Q: How Do I Handle My Teen’s Acts of Daily Defiance and Disrespect?
If your teen makes a rude remark, that’s fairly typical teenage defiance. If she spits in your face, that’s less typical — and may require help from a professional therapist. Here’s how parents can tell the difference between regular mood swings and dangerous behavior, and learn how to smooth some of the everyday disagreements that stem from out-of-control teenage hormones.
Q: “When I ask my child to clean her room, or how her assignments are going, she tells me, ‘It’s none of your business.’ What do I do when she argues with everything I say, or even goes as far as spitting in my face?”
- Duration, and
- Severity of temper outbursts.
If variations of your daughter’s most extreme behavior — like spitting in your face — happen often, you should look for outside help from a therapist.
A therapist can act as a mediator. He or she will listen to the child’s point of view and the parent’s point of view, then try to find common ground — acting as a buffer on both sides. Finding the right therapist might be challenging, but the time and energy invested is worth it for solving extreme behavior challenges.
Adolescents often exhibit Jekyll and Hyde-like behavior. One minute they are calm and rational — in cool cognition. The next, they are screaming, emotional, and irrational — in hot cognition. This is caused by changes in the way neurotransmitters function in the brain during adolescence that have a huge impact on behavior. Dopamine is distributed differently in the brain during puberty, and that can result in mood changes, difficulty with emotional control, and increased risk taking. Adolescents also experience decreases in serotonin, a second neurotransmitter, which results in decreased impulse control. All of that mixes together to create a quickness to anger; intense, sudden mood swings; and poor decision making based on gut feelings.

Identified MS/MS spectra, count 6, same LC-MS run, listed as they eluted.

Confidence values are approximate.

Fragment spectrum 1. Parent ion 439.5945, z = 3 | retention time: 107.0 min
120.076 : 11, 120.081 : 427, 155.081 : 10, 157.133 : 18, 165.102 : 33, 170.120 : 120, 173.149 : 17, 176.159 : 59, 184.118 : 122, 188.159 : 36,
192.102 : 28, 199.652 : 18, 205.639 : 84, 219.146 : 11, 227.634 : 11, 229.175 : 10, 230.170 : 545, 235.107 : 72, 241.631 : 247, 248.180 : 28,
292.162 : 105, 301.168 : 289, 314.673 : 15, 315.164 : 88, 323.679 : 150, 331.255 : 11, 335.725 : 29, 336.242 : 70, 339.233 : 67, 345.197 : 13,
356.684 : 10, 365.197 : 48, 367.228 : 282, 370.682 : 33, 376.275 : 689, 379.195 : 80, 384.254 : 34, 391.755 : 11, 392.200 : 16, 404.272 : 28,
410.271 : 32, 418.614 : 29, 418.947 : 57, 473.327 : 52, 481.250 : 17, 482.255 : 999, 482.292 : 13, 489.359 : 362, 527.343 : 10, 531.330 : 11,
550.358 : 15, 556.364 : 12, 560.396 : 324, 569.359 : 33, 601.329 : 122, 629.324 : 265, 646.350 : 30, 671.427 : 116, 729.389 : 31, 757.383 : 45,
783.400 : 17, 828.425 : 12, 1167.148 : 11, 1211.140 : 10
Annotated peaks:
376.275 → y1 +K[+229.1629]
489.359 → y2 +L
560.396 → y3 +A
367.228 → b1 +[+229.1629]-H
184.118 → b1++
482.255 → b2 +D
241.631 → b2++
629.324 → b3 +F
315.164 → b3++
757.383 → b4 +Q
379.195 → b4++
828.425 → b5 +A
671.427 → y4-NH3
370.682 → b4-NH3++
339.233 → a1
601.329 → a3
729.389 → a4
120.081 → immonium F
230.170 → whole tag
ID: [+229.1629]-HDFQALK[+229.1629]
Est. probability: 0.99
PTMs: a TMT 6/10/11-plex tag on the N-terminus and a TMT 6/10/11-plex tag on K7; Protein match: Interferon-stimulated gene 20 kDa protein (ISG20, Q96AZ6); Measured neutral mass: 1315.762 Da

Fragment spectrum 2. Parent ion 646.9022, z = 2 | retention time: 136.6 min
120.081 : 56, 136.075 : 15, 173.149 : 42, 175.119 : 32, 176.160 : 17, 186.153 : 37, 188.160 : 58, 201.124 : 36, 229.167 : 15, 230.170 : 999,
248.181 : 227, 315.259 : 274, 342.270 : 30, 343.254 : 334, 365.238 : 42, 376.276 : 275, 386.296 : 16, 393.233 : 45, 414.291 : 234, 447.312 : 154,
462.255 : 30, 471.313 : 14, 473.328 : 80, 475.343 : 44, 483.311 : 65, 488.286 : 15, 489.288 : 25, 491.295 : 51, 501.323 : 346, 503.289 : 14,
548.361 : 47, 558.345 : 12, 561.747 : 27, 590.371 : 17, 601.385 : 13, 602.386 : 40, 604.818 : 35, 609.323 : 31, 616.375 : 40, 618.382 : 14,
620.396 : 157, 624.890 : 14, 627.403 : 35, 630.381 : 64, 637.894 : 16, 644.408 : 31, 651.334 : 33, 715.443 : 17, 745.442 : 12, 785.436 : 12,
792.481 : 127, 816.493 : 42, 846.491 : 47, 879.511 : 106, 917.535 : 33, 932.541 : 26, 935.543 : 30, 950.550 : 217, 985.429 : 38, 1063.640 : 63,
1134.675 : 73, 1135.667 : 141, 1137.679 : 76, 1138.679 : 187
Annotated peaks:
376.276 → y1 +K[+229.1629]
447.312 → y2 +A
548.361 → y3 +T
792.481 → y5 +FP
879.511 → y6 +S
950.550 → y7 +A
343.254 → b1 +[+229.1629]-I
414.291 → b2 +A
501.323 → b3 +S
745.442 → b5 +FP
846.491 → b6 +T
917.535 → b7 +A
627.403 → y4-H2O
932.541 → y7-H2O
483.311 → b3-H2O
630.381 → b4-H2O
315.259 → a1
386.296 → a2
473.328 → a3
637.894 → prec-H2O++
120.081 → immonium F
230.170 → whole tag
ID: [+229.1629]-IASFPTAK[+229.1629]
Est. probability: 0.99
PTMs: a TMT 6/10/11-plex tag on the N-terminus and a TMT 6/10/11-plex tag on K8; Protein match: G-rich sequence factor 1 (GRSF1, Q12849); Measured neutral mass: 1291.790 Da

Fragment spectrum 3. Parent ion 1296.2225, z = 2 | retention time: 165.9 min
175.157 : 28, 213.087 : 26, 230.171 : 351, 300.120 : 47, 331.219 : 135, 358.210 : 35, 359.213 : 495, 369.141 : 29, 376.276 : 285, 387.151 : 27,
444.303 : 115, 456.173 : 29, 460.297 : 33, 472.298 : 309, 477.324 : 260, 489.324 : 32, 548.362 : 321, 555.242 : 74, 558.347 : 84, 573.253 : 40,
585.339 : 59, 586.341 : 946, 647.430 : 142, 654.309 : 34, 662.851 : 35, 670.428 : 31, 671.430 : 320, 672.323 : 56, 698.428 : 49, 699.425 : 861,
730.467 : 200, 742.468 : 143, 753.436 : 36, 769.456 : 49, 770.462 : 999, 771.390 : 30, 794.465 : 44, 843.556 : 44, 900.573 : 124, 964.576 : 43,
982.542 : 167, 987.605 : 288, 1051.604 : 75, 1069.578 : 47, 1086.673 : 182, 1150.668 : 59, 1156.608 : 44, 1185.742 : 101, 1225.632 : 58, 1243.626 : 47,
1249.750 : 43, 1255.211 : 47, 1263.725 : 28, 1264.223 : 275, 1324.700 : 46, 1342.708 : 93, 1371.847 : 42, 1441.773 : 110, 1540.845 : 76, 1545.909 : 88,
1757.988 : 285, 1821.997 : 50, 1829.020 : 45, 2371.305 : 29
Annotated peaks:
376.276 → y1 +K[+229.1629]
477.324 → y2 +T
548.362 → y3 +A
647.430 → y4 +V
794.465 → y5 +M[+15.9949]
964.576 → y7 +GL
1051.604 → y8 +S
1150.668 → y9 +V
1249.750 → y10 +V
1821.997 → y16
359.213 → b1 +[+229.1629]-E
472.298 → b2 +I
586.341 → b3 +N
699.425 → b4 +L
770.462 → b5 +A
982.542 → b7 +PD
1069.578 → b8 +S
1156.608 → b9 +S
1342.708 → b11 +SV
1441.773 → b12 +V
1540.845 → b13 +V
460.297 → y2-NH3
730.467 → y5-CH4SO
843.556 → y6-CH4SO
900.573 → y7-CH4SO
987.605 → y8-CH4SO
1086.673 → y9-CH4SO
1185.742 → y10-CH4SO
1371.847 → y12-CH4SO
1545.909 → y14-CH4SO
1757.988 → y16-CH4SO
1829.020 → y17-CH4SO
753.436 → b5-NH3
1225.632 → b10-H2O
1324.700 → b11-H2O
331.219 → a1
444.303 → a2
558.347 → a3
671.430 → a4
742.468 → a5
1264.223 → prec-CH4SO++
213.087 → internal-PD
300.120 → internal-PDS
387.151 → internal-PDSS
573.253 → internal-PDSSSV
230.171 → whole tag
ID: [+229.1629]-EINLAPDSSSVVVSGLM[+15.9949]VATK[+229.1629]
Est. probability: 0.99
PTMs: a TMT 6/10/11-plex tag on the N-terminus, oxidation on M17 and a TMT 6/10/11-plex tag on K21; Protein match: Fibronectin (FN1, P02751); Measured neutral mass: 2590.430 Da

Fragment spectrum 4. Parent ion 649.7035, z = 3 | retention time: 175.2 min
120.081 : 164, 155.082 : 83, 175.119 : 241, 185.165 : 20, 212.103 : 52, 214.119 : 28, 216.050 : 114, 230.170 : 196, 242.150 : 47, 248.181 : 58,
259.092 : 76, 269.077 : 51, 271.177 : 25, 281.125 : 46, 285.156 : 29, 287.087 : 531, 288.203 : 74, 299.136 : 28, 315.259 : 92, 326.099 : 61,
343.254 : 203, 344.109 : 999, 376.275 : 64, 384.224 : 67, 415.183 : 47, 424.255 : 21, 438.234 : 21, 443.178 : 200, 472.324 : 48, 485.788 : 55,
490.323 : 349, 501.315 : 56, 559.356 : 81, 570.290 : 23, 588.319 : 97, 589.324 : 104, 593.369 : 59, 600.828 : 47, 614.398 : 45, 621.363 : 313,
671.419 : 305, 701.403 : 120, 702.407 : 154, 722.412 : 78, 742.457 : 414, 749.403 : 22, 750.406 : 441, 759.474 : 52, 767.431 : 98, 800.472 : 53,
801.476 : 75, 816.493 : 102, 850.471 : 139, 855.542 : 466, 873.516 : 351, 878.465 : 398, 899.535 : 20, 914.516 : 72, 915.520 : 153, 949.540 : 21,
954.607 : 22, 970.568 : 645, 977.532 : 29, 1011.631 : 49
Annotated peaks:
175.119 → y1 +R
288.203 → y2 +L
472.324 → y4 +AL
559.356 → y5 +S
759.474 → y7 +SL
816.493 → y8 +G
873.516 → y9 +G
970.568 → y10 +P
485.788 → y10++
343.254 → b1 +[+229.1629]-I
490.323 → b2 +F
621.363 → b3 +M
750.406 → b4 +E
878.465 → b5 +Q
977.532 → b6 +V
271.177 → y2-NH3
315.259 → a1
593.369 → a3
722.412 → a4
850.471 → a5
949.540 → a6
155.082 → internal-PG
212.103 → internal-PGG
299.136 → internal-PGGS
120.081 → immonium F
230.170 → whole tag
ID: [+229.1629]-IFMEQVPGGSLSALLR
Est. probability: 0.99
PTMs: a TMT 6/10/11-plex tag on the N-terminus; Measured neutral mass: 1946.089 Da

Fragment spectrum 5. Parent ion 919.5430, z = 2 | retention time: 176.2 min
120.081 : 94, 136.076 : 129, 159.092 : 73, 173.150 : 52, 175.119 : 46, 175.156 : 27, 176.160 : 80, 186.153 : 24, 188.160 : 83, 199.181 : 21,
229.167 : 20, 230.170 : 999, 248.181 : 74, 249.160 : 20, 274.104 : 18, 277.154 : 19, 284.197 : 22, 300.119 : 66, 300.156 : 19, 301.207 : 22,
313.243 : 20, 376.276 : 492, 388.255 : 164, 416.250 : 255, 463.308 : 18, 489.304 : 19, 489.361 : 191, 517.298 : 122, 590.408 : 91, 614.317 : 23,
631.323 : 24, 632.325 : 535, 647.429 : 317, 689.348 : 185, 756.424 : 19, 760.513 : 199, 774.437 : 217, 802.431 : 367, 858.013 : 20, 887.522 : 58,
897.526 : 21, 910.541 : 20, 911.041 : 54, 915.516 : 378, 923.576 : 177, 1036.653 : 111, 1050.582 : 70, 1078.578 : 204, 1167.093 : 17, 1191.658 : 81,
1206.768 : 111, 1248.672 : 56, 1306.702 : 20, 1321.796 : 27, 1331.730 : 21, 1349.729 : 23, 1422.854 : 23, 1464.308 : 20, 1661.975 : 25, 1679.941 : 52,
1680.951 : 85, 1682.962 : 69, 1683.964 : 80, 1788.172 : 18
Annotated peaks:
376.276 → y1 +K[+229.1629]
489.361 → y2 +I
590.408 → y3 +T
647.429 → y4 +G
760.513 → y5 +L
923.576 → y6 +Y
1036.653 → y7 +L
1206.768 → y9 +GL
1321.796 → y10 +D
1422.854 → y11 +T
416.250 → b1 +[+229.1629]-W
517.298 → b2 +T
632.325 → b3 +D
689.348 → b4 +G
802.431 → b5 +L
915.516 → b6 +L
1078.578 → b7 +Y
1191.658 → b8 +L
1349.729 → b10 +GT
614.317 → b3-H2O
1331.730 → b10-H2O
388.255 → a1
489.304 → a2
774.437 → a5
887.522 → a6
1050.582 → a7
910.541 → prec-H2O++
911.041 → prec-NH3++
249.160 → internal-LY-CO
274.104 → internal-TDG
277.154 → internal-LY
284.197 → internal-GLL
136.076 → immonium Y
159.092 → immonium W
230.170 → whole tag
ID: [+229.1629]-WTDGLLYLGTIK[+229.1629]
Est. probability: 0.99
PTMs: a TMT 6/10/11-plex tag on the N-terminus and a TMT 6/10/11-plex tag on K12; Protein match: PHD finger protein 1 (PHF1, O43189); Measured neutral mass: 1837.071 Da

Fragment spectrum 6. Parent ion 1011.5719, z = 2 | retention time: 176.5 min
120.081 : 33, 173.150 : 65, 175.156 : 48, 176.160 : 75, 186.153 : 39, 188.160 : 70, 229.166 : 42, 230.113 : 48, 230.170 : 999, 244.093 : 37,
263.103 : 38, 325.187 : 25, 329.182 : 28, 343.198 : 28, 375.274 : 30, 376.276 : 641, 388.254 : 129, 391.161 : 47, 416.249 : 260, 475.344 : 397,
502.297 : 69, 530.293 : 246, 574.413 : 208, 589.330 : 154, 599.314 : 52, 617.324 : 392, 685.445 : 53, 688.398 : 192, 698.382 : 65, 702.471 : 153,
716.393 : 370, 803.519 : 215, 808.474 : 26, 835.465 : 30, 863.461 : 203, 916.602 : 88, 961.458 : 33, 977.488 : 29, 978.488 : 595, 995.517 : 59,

Teens rely disproportionately on their emotional brain, and have increased hot cognition versus cold cognition. More often than not, they are trying to think under conditions of high arousal and intense emotions. It’s hard to do your best thinking in those circumstances.
If you’re handling extreme mood changes without the help of a therapist, remember not to intervene in the heat of the moment. Come up with a game plan for how you will handle outbursts and set some rules. Let your teen know in advance, “When you swear at me, here’s what I am going to do.”
Use your example as a way to help your teen understand how people might react to her behavior. Have a conversation with your teen and say, “When you do this, this is how I react, and it doesn’t make me feel good. I must do some things that don’t make you feel good. Let’s see if we can put those on the table, and come up with a way to handle our problems that doesn’t involve either of us doing those things that make us both feel bad.”
Engage in a collaborative relationship that isn’t just top-down, hierarchical, “You’re going to do this because I tell you to do this.” Approach the conversation as, “Let’s put our heads together. This is what it looks like from my perspective. You tell me what it looks like from your perspective.” Teens will often rise to the occasion when treated as another adult. Ultimately, it’s up to the parents to make decisions, but leading up to the decision, involving your teen can help smooth disagreements without an explosion.
Peg Dawson, Ed.D., is a member of the ADDitude ADHD Medical Review Panel.
The opinions and suggestions presented above are intended for your general knowledge only and are not a substitute for professional medical advice or treatment for specific medical conditions. You should not use this information to diagnose or treat a health problem or disease without consulting with a qualified healthcare provider. Please consult your healthcare provider with any questions or concerns you may have regarding your own or your child’s condition.
Thank you for reading ADDitude. To support our mission of providing ADHD education and support, please consider subscribing. Your readership and support help make our content and outreach possible. Thank you.
Updated on November 20, 2020